The PC server market grew by only 8% in 1998, but will be boosted in 1999 by sales of Intel's Xeon processor, according to the latest figures from IDC.
The market research firm's report, "PC Server Year in Review," also shows that Compaq's market leadership diminished last year, though it still held on to pole position.
Amir Amahrai, senior analyst at IDC's commercial systems and servers group, said: "The revenue slowdown has been mostly caused by a drop in average sales value and a slowdown in high-end PC servers."
The slowdown in sales has been marked: growth rates in 1997 and 1996 were 42% and 50% respectively.
Although the market underperformed in 1998, Amahrai believes the long term outlook is favourable because of Intel's Xeon processor. He identified other positive influences as increased sales of white box PC servers to small businesses and Internet Service Providers, consolidation among smaller vendors, and a recovery in the Japanese market.
In 1999, Amahrai predicts that worldwide PC server revenue will rebound aggressively to double digit growth.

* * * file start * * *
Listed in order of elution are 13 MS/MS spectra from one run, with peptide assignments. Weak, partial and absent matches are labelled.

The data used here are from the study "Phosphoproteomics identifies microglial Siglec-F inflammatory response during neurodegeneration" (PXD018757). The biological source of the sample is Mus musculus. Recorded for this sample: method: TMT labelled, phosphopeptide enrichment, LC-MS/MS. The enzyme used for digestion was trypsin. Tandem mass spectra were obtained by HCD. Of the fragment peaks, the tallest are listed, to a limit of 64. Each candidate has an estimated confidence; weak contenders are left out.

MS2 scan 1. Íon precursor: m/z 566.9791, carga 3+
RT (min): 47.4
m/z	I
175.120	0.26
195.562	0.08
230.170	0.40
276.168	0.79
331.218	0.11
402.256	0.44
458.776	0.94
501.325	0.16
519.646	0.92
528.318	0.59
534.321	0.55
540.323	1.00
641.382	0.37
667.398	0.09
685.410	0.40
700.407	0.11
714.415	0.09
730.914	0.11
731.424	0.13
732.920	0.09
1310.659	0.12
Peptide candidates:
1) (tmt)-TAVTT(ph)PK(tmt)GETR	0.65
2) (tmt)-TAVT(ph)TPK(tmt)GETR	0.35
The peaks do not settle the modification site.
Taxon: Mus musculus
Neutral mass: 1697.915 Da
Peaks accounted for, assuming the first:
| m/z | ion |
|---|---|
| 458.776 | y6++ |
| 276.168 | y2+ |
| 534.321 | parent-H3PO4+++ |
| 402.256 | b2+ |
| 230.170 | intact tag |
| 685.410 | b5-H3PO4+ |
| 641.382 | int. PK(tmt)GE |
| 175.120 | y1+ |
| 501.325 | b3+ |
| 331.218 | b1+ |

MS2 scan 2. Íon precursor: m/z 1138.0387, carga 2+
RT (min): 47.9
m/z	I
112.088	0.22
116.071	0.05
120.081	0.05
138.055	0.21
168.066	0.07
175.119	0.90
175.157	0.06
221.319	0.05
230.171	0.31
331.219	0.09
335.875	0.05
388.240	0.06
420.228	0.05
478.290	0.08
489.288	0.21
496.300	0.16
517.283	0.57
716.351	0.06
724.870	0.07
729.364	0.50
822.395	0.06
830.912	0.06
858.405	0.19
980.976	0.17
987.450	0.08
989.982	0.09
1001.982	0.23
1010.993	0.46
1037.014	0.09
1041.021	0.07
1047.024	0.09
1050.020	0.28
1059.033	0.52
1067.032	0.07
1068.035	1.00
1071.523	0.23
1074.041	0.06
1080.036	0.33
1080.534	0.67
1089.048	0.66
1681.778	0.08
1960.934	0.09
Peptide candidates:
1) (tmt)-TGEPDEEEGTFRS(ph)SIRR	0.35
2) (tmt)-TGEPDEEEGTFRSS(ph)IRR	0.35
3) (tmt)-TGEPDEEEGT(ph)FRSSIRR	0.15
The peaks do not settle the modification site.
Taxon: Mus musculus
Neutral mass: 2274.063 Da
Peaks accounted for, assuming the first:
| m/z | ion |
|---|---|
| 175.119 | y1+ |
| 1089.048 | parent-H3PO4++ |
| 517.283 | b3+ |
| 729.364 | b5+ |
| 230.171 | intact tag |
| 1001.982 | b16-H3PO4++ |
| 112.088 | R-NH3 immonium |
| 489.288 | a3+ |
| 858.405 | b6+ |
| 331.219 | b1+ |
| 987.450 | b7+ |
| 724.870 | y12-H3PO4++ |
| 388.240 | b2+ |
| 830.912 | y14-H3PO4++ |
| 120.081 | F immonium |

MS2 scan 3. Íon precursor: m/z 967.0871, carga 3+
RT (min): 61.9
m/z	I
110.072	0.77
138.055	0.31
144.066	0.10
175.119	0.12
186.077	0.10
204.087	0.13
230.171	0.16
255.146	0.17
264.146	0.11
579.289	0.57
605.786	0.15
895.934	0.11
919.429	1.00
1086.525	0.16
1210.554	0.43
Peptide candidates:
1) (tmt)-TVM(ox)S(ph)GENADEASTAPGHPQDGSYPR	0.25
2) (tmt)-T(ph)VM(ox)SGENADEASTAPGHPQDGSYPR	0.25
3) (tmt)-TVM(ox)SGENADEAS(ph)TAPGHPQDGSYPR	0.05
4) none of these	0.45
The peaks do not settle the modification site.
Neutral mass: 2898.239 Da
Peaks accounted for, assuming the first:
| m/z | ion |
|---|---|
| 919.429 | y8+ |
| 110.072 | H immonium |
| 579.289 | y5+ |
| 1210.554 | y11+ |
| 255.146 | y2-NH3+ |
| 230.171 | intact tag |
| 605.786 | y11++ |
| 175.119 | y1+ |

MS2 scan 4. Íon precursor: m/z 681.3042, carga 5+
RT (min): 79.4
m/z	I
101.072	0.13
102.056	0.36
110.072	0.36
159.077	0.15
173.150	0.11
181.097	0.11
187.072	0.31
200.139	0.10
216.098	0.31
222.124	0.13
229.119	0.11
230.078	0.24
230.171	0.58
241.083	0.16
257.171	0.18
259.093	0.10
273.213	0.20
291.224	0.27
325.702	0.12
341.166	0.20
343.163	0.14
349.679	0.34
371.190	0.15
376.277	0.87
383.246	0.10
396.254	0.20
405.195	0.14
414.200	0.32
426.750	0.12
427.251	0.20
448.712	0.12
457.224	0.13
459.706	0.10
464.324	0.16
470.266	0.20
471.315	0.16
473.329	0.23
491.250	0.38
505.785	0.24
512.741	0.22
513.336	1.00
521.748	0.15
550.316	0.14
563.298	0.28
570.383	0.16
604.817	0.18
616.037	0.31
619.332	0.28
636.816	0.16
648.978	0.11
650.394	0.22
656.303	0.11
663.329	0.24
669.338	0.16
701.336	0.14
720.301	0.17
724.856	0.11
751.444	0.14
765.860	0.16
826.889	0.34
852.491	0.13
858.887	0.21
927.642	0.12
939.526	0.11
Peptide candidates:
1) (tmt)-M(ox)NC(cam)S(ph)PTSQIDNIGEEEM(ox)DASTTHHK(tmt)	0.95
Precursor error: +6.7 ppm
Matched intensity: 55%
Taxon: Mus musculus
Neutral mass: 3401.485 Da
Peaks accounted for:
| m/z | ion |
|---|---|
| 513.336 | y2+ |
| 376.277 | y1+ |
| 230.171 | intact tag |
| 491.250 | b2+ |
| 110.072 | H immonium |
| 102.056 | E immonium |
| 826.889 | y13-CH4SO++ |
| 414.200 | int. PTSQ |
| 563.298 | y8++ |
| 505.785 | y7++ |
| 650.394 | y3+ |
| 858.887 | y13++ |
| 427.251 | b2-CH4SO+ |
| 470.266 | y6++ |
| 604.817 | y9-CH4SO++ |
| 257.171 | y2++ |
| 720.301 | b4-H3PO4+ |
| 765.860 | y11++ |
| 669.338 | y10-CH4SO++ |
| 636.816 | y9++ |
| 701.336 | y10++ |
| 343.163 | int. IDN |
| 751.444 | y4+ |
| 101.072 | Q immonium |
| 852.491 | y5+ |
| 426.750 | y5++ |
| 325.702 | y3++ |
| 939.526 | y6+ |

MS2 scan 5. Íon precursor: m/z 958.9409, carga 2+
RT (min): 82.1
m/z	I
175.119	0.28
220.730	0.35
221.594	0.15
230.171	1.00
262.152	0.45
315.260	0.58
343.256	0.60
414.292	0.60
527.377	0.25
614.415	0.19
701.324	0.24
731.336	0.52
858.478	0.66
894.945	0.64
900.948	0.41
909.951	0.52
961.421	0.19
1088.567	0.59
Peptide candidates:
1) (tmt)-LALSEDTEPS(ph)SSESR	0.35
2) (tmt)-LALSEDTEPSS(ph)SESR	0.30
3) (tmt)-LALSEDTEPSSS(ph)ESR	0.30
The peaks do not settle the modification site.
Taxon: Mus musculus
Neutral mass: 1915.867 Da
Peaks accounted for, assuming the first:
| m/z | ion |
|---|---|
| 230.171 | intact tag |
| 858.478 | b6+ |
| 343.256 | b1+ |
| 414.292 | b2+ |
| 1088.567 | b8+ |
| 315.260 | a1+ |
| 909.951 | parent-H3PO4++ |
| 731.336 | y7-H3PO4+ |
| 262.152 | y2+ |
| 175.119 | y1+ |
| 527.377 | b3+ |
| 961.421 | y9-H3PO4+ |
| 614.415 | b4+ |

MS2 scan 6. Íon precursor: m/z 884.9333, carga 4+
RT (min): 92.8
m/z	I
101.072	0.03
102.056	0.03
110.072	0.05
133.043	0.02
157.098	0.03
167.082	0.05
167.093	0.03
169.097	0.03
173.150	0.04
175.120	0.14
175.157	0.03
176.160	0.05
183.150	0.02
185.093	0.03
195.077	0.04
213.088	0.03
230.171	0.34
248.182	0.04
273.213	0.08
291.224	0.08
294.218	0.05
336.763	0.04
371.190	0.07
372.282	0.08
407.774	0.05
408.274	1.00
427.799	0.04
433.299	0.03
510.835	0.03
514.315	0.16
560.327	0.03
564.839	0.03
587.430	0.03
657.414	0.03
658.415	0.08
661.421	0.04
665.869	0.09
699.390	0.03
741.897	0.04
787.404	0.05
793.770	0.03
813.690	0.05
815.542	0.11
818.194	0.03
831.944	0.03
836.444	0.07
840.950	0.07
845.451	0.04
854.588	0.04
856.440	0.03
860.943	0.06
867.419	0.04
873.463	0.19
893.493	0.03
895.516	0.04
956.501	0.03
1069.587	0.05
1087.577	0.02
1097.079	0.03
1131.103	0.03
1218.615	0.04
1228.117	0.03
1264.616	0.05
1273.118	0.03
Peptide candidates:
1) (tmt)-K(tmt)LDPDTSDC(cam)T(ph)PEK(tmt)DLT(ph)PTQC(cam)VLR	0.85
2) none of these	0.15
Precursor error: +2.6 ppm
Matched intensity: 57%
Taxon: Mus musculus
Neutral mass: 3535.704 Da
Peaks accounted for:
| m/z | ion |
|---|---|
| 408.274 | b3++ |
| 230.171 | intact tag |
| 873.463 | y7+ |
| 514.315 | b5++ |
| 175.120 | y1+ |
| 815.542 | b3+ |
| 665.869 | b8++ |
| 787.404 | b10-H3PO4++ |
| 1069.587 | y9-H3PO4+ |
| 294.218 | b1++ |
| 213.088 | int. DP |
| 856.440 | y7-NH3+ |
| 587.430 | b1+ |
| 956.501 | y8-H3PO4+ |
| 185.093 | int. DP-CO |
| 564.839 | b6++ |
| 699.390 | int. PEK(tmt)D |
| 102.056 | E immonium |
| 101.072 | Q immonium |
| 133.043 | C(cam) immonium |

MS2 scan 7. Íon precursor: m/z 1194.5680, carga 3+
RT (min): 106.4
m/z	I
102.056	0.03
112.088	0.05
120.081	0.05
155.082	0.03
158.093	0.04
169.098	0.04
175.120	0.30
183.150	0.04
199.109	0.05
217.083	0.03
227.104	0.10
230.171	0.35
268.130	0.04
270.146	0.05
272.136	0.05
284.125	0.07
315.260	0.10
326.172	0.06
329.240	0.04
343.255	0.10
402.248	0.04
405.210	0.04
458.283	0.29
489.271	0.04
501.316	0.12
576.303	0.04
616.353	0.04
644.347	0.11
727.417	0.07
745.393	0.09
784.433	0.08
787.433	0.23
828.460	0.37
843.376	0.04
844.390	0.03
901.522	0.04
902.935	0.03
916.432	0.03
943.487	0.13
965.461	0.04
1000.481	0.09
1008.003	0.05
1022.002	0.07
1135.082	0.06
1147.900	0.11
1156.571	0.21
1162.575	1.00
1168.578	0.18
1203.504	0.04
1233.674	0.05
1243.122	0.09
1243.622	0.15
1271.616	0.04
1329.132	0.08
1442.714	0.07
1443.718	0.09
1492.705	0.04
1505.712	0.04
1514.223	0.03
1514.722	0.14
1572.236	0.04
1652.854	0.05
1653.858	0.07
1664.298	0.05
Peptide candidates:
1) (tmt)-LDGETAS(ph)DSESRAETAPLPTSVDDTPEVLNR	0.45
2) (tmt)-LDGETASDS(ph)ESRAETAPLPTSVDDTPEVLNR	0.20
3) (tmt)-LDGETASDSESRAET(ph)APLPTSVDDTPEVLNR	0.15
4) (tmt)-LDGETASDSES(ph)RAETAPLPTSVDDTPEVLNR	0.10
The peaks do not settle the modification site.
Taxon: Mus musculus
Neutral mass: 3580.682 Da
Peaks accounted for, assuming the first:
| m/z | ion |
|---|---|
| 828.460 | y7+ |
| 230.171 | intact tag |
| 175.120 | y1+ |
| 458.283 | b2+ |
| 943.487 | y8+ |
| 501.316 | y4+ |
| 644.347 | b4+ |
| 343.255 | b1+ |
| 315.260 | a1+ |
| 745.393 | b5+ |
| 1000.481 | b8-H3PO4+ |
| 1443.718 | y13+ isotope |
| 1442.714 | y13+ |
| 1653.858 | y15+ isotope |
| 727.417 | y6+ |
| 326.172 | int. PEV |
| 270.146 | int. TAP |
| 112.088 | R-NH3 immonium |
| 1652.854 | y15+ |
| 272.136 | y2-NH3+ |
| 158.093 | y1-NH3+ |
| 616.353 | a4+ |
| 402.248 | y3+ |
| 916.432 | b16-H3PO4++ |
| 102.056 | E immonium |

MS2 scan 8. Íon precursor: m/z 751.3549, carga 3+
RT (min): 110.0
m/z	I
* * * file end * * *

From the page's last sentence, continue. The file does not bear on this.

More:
Compaq, still the number one PC server vendor, lost 4% of its market share in 1998. The company blamed inventory overload in the first quarter and what it described as "distractions" based on its acquisition of Digital.
Hewlett-Packard retained second place, showing a 26% sales growth compared with 1997. It now owns 13% of the market.
But the fastest growing PC server company in IDC's top 10 was Dell, which saw revenue growth of 76% to $1.6 billion (#0.96 billion). The company achieved a 13% share of the market, only fractionally behind HP.
Wikileaks Vault 7 suspect Joshua Schulte fingered by FBI after re-using smartphone passwords on his PCs
Joshua Schulte indicted on 13 counts relating to Vault 7 leaks and trading in images of child abuse
Alexa for Hospitality will link with existing systems so guests can order room service and control the air con
Massive volcanic eruptions could have warmed Mars' surface sufficiently for oceans to form
Examination of fruit flies' brains generated more than one billion data points for scientists to analyse